“Once you accept that your child will be different, not better or worse-just different-that’s the first step.”
“Welcome to Holland” is an essay, written in 1987 by Emily Perl Kingsley about having a child with a disability. When her son Jason was born with Down’s syndrome in 1974, Emily and her husband Charles became activists educating the public and developing resources to help children with special needs fulfill their potential. This piece is given by many organizations to new parents of children with special needs.
The essay, employs the metaphor of excitement for a vacation to Italy that becomes a disappointment when the plane lands in Holland instead.
“Holland?!? You say. “What do you mean by Holland?? I signed up for Italy! I’m supposed to be in Italy. All my life I’ve dreamed of going to Italy.”
The metaphor is that the trip to Italy is a typical birth and child-raising experience, and that the trip to Holland is experiencing a child with special-needs.
But everyone you know is busy coming and going from Italy….and they are all bragging about what a wonderful time they had there. And for the rest of your life, you will say “Yes, that’s where I was supposed to go. That’s what I had planned.”
In the end, Kingsley encourages the reader to see that the “trip” is still well worth it:
But… if you spend your life mourning the fact that you don’t get to Italy you may never be free to enjoy the very special, the very lovely things. … about Holland.
Welcome to Holland is relevant resource for parents with special kids to learn the value of what they have. However, for many parents who have children with disabilities the experience is not like landing in Holland. Holland is a beautiful quiet place with windmills, canals, tulips and people cruising on their bicycles. It might be similar to an experience of landing in the middle of a place that they are not familiar with. For instance a middle class family living in Chennai expecting to continue their peaceful life in Chennai, one day wake up to find themselves in the middle of Dharavi, the biggest slum in Mumbai. They don’t know the language, the people, the culture and how to navigate the system.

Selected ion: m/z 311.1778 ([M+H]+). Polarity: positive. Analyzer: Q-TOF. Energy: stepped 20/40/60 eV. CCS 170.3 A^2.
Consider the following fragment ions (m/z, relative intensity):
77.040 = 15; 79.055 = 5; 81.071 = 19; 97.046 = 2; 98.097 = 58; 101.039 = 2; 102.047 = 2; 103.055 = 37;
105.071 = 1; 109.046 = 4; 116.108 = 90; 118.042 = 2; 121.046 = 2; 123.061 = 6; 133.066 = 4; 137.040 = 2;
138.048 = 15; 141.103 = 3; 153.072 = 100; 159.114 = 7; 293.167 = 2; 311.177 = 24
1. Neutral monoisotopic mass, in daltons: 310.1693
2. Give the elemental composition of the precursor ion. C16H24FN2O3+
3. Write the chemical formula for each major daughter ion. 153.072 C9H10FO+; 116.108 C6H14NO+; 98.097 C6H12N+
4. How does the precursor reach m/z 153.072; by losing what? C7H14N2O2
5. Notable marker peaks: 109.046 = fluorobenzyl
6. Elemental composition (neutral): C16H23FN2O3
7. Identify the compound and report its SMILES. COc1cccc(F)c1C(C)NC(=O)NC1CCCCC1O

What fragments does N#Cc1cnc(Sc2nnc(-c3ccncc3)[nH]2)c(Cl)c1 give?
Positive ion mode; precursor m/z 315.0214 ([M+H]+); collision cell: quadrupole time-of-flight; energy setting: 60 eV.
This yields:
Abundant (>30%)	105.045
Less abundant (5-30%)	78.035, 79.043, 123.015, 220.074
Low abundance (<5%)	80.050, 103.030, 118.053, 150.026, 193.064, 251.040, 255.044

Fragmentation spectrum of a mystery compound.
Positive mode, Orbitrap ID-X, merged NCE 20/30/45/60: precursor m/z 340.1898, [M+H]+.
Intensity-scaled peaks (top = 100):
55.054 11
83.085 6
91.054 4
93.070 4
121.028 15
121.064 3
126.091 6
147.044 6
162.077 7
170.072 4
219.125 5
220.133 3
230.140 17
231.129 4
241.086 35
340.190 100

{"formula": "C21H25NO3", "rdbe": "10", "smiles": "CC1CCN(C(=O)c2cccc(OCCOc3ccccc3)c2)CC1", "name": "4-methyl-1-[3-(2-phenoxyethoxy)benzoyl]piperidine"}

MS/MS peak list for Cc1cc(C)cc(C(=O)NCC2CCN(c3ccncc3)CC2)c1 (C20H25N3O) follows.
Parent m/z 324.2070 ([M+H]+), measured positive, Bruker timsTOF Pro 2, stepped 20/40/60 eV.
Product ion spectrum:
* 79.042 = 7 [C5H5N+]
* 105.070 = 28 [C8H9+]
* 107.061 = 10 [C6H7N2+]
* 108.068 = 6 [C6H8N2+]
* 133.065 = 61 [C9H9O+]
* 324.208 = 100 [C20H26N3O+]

Every family’s experience is different and unique but still have the common feeling of being lost, metaphorically in an unfamiliar environment. With acceptance, they learn the geography and culture of the new land and find meaning and peace in that land, although living on that land may not be an easy existence for many special needs families. I find that many families, who have come to an acceptance that their child is different, are better able to adapt and modify their life to accommodate the needs of their special child. However many don’t and end up struggling, as children whose parents are non-accepting tend to develop far more behavioural problems compared to the ones where the parents have found acceptance. Even if the disability is high, parents with acceptance are able to cope better with the difficulties and are able to seek support from others. There is an African saying “it takes a village to raise a child”. This cannot be truer in the case of children with disabilities. It is not only the parents’ acceptance that makes a difference, but also the acceptance from a whole community. As a community we need better understanding of these children’s needs and better resources to meet those needs.